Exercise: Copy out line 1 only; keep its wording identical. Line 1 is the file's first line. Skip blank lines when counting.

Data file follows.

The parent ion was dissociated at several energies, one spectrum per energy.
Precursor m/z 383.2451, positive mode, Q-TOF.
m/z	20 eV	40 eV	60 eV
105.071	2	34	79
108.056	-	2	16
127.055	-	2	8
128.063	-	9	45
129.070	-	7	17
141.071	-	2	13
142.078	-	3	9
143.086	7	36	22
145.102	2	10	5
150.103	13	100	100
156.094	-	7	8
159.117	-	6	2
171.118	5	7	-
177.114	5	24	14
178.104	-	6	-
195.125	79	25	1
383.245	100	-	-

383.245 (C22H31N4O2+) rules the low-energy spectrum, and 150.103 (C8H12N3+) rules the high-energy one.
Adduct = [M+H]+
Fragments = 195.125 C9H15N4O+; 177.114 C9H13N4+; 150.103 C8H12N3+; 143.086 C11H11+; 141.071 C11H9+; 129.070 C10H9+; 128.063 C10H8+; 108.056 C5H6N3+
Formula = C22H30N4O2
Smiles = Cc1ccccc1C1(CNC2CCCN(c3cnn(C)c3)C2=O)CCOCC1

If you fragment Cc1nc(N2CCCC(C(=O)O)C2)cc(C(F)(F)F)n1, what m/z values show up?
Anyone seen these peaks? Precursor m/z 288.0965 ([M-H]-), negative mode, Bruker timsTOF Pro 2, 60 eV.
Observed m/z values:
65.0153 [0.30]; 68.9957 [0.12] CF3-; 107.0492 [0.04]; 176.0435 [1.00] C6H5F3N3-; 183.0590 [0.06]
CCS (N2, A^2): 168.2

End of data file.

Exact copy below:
The parent ion was dissociated at several energies, one spectrum per energy.